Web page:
WASHINGTON - Conductor and composer Lorin Maazel - whose celebrated international career began when he was a child and later included stints at the New York Philharmonic and the Vienna State Opera - died Sunday. He was 84.
The much-lauded maestro passed away at his home in the US state of Virginia from complications of pneumonia, according to the Castleton Festival he founded.
Fellow conductor Michael Tilson Thomas, who heads the San Francisco Symphony, took to Twitter to laud Maazel's "brilliance and devotion to music reached the whole world." Born in Paris on March 6, 1930, Maazel was a second-generation American who also made a name for himself as a violinist over the course of a life dedicated to classical music.
He served at the Vienna State Opera, as well as the Deutsche Oper Berlin, the Radio Symphony of Berlin, the Bavarian Radio Symphony Orchestra, the Pittsburgh Symphony, the Cleveland Orchestra, the Munich Philharmonic and the New York Philharmonic, the festival said in a statement on its website.
It was with the New York Philharmonic that Maazel visited reclusive North Korea in 2008.
That groundbreaking performance - which began with the North Korean and US anthems - was broadcast live both in the autocratic state and around the world.
"When the North Koreans see us live on TV they will see North Americans who are beautiful people... people who care about the arts, who don't have fangs, who are passionate about their work, speaking a language they can relate to," Maazel said ahead of the landmark concert.
Old age did not restrain Maazel, with the festival saying he led 111 concerts around the world last year.
Over all, he conducted more than 150 orchestras in some 5,000 opera and concert performances and made more than 300 recordings.
The world premiere of his first opera - based on George Orwell's "1984" - was at London's Royal Opera House.
A child prodigy, Maazel began learning to play the violin when he was merely five years old, and started taking conducting lessons two years later. His first public performance was at the age of eight.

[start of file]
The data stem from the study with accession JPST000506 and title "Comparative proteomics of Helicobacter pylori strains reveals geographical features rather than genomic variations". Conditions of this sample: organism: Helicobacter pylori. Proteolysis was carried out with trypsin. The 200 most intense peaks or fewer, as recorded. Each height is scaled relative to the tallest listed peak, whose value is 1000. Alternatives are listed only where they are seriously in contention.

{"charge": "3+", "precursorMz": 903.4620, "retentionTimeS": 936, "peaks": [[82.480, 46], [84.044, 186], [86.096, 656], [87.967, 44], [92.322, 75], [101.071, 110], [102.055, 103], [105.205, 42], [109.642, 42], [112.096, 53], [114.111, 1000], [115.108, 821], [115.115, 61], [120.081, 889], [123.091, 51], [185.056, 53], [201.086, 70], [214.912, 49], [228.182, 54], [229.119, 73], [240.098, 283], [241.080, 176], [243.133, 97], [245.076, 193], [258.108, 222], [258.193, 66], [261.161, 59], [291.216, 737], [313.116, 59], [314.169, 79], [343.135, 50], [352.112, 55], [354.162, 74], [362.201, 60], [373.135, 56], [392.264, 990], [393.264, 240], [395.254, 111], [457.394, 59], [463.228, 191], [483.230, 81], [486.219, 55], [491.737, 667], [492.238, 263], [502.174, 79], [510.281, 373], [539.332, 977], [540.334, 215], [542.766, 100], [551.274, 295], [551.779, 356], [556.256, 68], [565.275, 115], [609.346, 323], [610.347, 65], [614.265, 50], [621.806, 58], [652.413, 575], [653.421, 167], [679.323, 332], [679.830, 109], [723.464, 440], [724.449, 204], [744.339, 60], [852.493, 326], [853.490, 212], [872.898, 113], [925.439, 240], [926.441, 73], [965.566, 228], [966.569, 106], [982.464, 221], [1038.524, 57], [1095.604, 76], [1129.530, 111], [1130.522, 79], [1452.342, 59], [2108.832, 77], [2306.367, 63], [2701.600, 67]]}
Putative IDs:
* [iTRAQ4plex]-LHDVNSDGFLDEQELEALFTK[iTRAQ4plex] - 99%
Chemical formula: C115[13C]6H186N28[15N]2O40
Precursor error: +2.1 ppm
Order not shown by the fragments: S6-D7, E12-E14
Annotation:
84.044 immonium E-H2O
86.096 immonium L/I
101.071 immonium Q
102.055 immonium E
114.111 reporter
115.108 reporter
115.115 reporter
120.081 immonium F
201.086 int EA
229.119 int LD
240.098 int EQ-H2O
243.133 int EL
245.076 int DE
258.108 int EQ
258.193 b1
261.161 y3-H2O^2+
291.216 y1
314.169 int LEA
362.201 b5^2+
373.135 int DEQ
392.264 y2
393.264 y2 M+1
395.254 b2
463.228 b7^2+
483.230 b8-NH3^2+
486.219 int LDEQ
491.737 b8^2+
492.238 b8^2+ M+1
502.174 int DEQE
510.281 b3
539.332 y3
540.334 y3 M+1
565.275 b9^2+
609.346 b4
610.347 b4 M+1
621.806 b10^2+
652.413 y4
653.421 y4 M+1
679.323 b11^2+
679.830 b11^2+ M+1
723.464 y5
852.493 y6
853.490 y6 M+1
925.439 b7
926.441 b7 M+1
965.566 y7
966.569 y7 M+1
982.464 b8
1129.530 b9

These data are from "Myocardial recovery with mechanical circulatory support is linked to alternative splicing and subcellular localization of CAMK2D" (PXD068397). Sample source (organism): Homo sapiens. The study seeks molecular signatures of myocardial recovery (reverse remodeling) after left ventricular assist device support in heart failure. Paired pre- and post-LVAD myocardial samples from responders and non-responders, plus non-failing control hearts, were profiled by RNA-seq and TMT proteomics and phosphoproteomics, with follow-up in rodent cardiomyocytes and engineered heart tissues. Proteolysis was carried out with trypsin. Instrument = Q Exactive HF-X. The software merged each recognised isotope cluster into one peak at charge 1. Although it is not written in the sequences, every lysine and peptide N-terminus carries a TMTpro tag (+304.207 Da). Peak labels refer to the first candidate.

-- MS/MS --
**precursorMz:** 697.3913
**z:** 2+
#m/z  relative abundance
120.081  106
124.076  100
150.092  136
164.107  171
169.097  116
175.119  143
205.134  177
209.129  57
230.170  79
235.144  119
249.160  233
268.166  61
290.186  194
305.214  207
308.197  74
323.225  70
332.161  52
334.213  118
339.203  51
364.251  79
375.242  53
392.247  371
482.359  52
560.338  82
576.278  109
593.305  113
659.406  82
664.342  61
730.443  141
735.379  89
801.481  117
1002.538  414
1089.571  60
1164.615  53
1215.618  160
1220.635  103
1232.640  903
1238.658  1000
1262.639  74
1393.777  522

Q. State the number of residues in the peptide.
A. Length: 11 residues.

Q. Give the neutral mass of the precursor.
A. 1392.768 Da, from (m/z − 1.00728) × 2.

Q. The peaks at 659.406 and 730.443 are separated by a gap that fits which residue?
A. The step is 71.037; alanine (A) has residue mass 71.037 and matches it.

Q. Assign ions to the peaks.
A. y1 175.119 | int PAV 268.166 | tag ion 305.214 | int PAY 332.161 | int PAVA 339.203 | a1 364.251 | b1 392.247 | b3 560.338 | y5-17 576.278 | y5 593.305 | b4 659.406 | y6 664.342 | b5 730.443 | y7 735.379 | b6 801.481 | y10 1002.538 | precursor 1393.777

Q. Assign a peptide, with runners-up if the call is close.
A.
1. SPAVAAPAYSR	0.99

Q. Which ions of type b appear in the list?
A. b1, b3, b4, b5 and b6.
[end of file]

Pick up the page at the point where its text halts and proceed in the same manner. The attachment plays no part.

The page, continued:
By the time he was 15, he had conducted most of the major US orchestras.
Maybe because of the attention he received at such a young age, Maazel has been described as being arrogant and stubborn at times, leading to rocky relationships with some of the music houses and companies with which he worked.
"When he took a new directorship, he often announced what he planned to change and why his approach was superior to what had come before," The New York Times reported.
"He knew what he wanted and how to get it, and if he encountered an immovable obstacle, he would walk away, also with a public explanation."
Music world in mourning
The music world reacted with dismay to word of Maazel's death.
Alan Gilbert, the New York Philharmonic's current music director, tweeted he was "absolutely devastated by the shocking news." "Dear Lorin! Thank you so much for your genius our recordings and many performances! Rest," Spanish tenor star Placido Domingo posted.
In London, the Royal Opera House tweeted: "Sad to hear about the death of Lorin Maazel. Our thoughts are with his family at this time." And in Paris, French Culture Minister Aurelie Filippetti mourned the loss of an "exceptional artist" who was an "uncompromising but deeply humanistic master."
Maazel founded the Castleton Festival at his farm in Virginia together with his wife Dietlinde Turban Maazel in 2009 and held annual summer performances and seminars there as part of a programme aimed at mentoring budding musicians.
The festival has asked that friends wishing to honour Maazel's memory make charitable donations to his foundation for young performers.